This separation, then, is not an issue of the university alone but a larger social issue and should be conceived as such. It points towards overcoming a social order which creates monotonous, solely physical work for many and creative, intellectual work only for some. This division, of course, also comes with further benefits, financial and status benefits for the higher classes. Therefore, a range of behavioural and linguistic patterns reinforces and justifies these distinctions. For example, it leads to the use of specialist language in order to exclude the other from knowledge and to create a barrier which strengthens social divisions. This barrier is carried from university into society when, for instance, lawyers and doctors communicate in a language designed to make it clear to client and patient that they are in need of the experts’ (pricy) help but unable to fully share their insights. Such language use, as well as the many other practices of class distinction, serves to legitimate a hierarchical and exclusionary social order—an order with many removed ‘ivory towers’, villas with fences, nation states with walls, or ‘exclusive’ commercial enterprises with high prices.
The Intellectual in the Ivory Tower?
The intellectual in the ivory tower is often seen as a theorist or even an idealist disconnected from the real world. This conception of the bearer of intellect, of human reason, demonstrates a further issue of current capitalist societies. It is linked to an economic system where practical realism is structurally opposed to the values, ideals, complexities and critical issues potentially explored by the intellectual. In capitalism, the realist has to act solely according to economic principles, not according to any other principles an intellectual might take into consideration. But this is an issue in itself: Why should we be content to live in a society where economic realism and general human reason, economic necessities and universal values are systematically placed in opposition to each other?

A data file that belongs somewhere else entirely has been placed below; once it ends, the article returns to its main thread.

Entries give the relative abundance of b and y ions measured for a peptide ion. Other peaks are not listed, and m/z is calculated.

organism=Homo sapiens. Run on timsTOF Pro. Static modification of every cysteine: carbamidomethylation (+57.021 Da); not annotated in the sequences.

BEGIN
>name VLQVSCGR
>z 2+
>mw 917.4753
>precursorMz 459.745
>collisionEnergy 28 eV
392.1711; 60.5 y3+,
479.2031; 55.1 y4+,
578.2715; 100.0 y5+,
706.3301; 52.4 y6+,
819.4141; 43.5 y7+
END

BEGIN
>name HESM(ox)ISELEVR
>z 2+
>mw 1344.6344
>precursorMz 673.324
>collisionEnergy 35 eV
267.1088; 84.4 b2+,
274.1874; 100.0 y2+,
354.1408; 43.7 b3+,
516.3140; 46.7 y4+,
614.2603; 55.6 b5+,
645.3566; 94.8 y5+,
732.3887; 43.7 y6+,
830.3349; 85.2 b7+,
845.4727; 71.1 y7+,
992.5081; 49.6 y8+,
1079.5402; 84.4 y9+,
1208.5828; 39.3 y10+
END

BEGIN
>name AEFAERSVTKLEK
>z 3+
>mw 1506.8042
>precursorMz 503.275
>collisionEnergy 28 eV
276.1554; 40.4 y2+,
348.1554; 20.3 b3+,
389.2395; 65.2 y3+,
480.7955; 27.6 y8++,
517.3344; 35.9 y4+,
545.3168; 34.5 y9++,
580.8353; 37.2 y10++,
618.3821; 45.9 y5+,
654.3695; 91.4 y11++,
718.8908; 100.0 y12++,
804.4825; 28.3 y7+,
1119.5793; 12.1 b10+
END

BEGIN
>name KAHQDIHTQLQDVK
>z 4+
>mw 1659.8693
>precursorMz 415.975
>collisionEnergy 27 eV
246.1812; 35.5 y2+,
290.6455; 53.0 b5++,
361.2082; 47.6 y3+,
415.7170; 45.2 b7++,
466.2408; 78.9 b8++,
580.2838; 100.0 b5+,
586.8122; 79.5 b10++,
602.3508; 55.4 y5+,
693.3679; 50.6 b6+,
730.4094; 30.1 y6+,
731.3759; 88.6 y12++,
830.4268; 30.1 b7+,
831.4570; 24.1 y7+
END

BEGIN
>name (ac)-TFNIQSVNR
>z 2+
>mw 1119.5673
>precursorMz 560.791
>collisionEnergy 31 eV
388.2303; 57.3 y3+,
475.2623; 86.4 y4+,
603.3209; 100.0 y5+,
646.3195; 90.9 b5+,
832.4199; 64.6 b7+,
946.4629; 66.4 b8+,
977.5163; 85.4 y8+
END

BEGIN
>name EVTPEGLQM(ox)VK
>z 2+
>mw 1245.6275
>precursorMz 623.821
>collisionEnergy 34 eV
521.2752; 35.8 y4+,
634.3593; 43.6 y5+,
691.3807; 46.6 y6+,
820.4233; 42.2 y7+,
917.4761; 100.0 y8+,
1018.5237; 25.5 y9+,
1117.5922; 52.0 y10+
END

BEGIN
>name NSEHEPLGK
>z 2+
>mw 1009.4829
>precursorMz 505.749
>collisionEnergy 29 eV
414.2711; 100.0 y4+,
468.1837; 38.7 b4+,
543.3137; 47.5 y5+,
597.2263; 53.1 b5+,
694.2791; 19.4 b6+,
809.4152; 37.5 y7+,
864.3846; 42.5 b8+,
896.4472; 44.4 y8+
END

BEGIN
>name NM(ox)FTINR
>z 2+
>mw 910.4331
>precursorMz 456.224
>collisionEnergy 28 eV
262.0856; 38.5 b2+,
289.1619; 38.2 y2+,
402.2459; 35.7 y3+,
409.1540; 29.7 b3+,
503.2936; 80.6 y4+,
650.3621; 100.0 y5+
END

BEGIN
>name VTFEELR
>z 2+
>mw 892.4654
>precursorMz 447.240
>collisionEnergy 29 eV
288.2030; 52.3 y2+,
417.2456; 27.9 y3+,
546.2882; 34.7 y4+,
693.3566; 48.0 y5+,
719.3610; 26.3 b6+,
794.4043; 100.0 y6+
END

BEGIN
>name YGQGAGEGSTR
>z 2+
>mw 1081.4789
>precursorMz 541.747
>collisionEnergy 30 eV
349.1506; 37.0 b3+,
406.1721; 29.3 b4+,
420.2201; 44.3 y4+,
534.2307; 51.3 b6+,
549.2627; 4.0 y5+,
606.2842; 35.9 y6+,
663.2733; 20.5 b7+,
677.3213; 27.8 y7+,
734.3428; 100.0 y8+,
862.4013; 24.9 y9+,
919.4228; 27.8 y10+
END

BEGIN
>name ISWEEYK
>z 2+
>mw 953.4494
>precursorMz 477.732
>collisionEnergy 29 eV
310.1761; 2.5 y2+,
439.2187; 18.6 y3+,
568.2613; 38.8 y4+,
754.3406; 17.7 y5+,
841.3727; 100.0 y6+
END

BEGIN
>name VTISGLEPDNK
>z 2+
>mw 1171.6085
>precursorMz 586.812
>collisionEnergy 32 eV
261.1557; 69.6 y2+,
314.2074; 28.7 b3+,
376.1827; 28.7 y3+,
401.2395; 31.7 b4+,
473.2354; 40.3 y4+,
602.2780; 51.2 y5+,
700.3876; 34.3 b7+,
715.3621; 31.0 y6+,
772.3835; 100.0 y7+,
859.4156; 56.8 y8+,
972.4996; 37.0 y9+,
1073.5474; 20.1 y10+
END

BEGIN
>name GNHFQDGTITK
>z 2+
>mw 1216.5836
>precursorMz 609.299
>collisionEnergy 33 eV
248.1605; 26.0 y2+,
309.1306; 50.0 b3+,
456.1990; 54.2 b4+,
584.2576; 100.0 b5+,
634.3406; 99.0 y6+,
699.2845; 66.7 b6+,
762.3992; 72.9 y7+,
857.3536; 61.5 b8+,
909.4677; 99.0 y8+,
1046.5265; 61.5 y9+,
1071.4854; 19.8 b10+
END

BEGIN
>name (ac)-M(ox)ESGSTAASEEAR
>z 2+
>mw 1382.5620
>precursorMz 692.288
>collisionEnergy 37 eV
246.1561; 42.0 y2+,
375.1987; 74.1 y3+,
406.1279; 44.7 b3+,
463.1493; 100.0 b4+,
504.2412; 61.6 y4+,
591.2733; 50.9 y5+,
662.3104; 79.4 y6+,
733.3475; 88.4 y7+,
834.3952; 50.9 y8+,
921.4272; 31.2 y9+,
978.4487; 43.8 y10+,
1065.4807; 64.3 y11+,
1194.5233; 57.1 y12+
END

The privileged inhabitants of ivory towers have also adopted a self-perpetuating habit of trying to outdo others.
In this sense, however, the university is giving up its ivory tower status more and more. Academic publishing, for example, has become such a large business that it is not unusual today that academics receive spam-emails advertising publishing opportunities. The privileged inhabitants of ivory towers have to a large degree also adopted the behaviour and logic of the market economy: competition instead of collaboration, research according to its academic market value, not its intrinsic interest. This is, indeed, a necessity for those looking for jobs in this competitive environment. When those in permanent positions retain the same market-oriented behaviour, which is frequently the case, it becomes a self-perpetuating habit or a continuation of trying to outdo others.